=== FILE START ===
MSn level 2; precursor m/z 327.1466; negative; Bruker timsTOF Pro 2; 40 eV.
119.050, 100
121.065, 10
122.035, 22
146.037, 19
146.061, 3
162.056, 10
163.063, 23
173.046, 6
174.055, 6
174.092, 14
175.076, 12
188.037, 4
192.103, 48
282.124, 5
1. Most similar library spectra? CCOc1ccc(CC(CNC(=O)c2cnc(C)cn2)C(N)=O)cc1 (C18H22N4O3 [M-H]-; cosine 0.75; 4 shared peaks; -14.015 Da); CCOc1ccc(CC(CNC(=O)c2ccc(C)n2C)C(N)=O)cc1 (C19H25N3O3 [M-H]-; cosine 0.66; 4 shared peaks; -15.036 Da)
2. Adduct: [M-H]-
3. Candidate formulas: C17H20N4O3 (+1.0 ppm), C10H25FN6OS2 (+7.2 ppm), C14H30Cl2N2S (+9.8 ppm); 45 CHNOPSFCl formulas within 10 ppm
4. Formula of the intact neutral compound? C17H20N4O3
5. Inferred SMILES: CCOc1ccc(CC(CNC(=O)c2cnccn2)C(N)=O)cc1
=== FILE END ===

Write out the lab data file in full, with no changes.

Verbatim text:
MSn level 2; precursor m/z 327.1466; negative; Bruker timsTOF Pro 2; 40 eV.
119.050, 100
121.065, 10
122.035, 22
146.037, 19
146.061, 3
162.056, 10
163.063, 23
173.046, 6
174.055, 6
174.092, 14
175.076, 12
188.037, 4
192.103, 48
282.124, 5
1. Most similar library spectra? CCOc1ccc(CC(CNC(=O)c2cnc(C)cn2)C(N)=O)cc1 (C18H22N4O3 [M-H]-; cosine 0.75; 4 shared peaks; -14.015 Da); CCOc1ccc(CC(CNC(=O)c2ccc(C)n2C)C(N)=O)cc1 (C19H25N3O3 [M-H]-; cosine 0.66; 4 shared peaks; -15.036 Da)
2. Adduct: [M-H]-
3. Candidate formulas: C17H20N4O3 (+1.0 ppm), C10H25FN6OS2 (+7.2 ppm), C14H30Cl2N2S (+9.8 ppm); 45 CHNOPSFCl formulas within 10 ppm
4. Formula of the intact neutral compound? C17H20N4O3
5. Inferred SMILES: CCOc1ccc(CC(CNC(=O)c2cnccn2)C(N)=O)cc1